My heart was broken long ago.  The details don’t matter.  What matters is that instead of admitting that my heart was broken; instead of admitting that I was in pain and dealing with the trauma right then and there, I made a series of decisions that threw my world into chaos and that impacted my life for a very long time.

Mind you, the decisions that I made (one in particular) in response to the heartbreak were a way of protecting my heart from further injury; of insulating it against the pain that I had incurred.  But what I didn’t realize is that by denying the pain; by choosing to delude myself into thinking that I was all right, I was ignoring an injury which, when left untreated, never healed.  In fact, it began to fester, poisoning everything else I did.

And so to escape the pain of infection I wrapped myself in layers upon layers of mundane is-ness; sinking into a depression so complete that I was not even aware that I was.  I only knew that there was something wrong; something that continued to eat at me and that I couldn’t quite put my finger on.

As crazy as it may seem, six months ago, just as I was ready to give up altogether, it was the very one who inflicted the original injury that pulled me out of my despondency; enabling me to see exactly what I had allowed my life to become due to the choices that I had made and gave me the courage to acknowledge what I had done, accept where I am, and  to face the future without fear of what it might bring.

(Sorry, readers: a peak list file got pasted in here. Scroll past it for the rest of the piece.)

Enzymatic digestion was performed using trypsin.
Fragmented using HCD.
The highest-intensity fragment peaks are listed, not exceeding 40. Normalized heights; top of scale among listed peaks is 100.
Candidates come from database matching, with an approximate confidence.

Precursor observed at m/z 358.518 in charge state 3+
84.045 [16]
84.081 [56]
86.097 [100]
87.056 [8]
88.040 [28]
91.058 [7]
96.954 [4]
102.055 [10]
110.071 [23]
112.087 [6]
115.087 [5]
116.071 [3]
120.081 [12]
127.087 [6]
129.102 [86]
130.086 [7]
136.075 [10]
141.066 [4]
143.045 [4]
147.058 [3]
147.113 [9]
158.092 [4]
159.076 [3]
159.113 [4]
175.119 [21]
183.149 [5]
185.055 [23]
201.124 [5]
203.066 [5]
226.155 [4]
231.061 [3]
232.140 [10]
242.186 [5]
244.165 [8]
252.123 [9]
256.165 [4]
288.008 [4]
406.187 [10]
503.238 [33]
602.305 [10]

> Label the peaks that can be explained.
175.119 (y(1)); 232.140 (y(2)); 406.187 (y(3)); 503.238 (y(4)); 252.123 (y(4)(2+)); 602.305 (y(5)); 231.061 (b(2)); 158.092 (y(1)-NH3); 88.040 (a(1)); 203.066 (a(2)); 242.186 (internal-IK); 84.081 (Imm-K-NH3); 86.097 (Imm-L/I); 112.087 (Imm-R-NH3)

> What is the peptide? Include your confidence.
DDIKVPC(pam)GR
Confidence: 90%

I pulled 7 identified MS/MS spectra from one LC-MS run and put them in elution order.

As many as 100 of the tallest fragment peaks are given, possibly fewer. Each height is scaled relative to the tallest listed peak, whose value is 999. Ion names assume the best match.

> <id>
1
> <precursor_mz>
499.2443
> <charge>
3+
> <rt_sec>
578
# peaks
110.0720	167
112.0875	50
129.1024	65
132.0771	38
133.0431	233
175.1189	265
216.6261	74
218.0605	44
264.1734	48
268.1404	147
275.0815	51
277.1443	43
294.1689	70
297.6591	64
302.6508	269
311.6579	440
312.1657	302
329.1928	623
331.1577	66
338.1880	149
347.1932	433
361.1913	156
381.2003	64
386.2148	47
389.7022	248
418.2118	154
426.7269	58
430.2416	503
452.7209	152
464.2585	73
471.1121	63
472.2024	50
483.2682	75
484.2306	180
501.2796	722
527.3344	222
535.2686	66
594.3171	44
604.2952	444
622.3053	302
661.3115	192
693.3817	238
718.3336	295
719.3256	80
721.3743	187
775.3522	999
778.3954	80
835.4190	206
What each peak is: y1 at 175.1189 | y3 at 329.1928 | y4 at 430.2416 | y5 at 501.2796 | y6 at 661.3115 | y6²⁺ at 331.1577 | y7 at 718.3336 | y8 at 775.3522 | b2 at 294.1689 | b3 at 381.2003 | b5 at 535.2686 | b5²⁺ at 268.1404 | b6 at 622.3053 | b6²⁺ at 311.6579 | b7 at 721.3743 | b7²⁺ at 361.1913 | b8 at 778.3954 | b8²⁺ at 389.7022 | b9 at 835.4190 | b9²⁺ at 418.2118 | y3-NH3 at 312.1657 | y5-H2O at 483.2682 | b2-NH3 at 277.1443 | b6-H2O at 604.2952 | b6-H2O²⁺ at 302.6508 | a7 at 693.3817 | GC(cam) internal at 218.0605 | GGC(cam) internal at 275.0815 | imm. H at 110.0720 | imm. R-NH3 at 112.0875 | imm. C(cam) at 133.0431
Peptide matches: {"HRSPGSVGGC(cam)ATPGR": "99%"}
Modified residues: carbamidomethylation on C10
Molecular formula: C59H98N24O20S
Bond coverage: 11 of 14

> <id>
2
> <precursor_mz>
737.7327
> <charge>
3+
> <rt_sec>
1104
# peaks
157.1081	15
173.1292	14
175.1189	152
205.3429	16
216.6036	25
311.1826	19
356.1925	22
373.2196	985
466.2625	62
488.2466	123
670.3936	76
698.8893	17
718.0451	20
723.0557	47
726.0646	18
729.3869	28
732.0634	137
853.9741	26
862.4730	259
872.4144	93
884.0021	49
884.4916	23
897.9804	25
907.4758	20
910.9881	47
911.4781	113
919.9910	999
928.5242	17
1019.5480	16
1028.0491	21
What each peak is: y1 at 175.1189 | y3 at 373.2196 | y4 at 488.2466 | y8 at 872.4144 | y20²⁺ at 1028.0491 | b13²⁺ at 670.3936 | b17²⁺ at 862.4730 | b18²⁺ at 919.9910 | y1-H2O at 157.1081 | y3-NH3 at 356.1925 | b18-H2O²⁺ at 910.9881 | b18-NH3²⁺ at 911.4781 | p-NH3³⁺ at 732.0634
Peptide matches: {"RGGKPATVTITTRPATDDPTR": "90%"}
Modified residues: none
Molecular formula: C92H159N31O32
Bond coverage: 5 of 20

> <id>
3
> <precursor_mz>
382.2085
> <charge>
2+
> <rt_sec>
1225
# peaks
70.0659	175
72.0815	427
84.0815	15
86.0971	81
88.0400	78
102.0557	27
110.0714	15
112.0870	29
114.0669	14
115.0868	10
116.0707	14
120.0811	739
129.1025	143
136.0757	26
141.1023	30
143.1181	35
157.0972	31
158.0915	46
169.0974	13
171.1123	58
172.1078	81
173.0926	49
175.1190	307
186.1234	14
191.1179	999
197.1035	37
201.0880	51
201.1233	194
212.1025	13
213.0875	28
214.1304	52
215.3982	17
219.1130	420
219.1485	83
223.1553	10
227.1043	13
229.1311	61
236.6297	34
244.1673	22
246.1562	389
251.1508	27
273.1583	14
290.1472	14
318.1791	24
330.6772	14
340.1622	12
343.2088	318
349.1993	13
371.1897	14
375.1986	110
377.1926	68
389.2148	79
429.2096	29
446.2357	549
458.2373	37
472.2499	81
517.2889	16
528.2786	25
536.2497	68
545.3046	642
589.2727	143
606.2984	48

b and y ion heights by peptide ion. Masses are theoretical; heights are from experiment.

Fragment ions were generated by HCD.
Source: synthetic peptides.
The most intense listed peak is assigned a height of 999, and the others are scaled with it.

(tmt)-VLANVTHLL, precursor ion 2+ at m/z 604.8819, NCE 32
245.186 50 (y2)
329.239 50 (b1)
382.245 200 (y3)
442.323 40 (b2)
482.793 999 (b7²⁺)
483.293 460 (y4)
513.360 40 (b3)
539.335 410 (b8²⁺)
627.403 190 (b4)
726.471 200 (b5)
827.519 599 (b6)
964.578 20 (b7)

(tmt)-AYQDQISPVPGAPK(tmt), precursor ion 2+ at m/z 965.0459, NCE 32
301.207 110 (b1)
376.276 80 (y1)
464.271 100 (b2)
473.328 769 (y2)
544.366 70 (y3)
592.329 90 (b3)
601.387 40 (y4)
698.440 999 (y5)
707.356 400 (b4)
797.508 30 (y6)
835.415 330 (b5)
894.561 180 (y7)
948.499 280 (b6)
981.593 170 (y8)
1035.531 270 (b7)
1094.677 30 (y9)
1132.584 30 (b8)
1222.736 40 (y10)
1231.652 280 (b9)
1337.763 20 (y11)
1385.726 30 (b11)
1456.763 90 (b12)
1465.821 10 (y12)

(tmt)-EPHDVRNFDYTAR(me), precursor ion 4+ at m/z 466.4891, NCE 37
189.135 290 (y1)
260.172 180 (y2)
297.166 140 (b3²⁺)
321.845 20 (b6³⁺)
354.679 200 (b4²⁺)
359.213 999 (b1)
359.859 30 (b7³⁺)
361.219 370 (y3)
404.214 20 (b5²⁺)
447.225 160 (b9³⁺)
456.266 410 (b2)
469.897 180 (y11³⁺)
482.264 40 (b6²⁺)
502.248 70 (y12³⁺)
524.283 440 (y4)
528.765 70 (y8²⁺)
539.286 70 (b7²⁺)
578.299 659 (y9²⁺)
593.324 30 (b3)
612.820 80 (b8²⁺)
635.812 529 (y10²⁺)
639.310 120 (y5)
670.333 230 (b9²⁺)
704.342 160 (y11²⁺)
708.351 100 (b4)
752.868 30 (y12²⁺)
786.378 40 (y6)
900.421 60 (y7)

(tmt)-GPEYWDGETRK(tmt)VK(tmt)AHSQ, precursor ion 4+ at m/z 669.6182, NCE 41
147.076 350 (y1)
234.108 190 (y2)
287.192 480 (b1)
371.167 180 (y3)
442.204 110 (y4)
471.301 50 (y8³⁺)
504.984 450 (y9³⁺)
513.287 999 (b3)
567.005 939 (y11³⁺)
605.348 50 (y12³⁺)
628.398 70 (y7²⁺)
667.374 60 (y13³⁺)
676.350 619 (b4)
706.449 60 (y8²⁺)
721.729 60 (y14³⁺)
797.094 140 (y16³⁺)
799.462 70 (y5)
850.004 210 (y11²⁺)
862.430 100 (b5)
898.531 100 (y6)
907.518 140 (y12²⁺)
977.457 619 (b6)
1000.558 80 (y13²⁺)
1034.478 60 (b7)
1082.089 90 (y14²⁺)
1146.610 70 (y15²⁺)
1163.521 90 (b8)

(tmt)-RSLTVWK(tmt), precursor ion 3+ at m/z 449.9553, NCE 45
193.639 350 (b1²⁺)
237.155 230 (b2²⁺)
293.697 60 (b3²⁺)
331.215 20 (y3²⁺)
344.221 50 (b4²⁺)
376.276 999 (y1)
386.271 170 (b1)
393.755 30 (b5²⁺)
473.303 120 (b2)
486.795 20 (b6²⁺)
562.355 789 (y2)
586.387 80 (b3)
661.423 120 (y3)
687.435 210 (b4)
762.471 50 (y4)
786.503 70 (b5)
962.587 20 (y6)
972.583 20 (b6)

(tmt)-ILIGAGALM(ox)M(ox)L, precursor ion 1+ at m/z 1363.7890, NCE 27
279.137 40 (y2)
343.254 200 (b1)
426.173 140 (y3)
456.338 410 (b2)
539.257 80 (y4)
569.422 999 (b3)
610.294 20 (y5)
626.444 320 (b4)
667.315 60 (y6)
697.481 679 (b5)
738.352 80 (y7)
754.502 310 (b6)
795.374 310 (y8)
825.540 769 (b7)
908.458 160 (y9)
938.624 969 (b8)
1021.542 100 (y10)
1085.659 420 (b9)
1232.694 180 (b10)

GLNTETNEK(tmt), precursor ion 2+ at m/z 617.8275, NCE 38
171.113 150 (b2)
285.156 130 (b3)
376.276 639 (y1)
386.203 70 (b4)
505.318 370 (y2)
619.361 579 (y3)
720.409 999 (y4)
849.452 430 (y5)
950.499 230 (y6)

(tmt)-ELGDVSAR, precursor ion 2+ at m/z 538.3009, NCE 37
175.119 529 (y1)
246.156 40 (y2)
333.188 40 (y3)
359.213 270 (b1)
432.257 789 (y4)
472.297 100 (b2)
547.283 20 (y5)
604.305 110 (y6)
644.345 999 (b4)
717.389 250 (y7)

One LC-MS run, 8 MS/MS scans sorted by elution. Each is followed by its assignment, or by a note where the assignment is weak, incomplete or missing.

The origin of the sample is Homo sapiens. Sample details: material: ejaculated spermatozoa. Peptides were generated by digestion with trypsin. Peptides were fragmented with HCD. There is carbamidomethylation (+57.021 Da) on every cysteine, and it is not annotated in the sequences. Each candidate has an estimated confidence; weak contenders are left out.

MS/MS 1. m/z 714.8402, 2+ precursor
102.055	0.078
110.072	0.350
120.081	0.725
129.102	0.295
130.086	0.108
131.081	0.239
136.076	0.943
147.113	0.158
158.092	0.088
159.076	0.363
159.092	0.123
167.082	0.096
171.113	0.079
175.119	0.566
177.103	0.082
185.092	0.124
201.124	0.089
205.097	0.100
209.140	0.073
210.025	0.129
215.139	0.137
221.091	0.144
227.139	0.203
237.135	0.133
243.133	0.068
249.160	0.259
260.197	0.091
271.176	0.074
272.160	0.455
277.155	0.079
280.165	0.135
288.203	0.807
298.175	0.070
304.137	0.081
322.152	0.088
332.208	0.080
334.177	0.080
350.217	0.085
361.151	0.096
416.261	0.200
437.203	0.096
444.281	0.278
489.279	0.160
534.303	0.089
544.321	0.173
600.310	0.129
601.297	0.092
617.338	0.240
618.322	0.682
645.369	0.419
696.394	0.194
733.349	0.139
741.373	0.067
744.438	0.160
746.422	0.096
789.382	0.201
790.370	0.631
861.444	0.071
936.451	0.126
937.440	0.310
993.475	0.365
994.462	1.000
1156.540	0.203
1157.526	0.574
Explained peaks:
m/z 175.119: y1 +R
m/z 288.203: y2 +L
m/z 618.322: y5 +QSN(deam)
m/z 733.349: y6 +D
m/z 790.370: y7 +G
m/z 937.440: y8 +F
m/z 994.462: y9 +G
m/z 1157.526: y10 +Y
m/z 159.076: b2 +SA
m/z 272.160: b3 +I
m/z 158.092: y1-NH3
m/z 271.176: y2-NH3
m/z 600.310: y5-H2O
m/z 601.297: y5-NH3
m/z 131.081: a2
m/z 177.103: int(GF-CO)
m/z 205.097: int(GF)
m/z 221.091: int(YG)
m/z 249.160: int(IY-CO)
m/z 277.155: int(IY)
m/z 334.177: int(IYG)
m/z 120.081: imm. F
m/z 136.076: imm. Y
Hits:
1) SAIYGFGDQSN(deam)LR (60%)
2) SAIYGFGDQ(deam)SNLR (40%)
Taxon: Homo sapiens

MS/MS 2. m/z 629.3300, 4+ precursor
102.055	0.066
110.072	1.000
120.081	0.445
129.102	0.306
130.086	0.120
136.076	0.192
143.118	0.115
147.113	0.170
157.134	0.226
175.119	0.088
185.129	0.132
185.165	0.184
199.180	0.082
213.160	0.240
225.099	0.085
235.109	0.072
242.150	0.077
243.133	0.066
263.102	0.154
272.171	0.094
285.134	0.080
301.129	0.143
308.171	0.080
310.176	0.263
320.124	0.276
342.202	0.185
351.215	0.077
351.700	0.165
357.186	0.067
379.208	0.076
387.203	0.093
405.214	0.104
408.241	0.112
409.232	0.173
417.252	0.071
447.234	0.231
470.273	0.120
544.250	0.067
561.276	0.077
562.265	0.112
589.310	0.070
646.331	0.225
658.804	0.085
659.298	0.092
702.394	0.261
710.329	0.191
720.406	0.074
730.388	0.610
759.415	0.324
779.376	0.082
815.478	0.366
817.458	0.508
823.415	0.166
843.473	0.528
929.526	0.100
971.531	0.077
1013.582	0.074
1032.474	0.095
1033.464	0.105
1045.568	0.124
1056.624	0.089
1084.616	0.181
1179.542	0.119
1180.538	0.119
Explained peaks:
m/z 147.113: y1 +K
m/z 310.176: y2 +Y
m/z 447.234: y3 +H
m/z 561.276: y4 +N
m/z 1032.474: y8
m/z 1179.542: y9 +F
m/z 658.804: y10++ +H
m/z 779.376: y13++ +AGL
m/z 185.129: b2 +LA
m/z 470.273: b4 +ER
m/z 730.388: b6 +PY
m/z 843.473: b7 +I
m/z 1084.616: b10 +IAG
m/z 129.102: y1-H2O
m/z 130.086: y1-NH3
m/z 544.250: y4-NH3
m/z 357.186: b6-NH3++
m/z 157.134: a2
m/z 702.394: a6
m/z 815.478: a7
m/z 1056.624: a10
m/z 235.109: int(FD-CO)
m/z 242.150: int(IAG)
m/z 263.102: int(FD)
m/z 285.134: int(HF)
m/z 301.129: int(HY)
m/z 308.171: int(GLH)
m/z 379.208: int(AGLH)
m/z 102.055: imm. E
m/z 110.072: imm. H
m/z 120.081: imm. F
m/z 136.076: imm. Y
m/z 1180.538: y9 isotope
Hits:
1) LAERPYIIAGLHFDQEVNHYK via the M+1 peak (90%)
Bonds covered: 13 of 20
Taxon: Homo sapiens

Knowing what might have been – what I have lost – what I will never have because of the choices that I have made – makes my heart ache as it has never ached before.  It is like peeling off the scab to clean out an infected wound; a throbbing ache that reaches right down to my soul.

Accepting that I will never have what might have been; accepting where I am and who I have become because of the path I chose to follow stings like alcohol poured into a cut; intensifying the pain to the point that it doesn’t feel as if I can take it for even one more second.  But it also kills the bacteria of despair and despondence and is the first step to healing.

Acceptance leads to an understanding of why I made those choices.  And understanding is like a soothing balm; a balm and a soft cotton bandage that covers the cleaned wound, protecting it from further damage.

But knowing and accepting and understanding is not enough.  I must also have wisdom; wisdom and courage to prevent any more trauma to my heart; not by burying it where it cannot be touched, but by leaving it exposed and choosing instead to make those decisions that will strengthen it.

I must have the wisdom to learn from my experiences and the courage to listen to my heart and, from now on, to make each decision based on what feels right to my heart – to my soul –not based on my fears; not as a reaction to pain that threatens to tear me apart, or in response to the pressures and influences of what those around me expect from me.  And once I have made the decision, the courage to move forward without fear, knowing that if I am acting from my heart – and for my heart – that I will be making the decision that is best for me and that will help me to become who and what I was meant to be.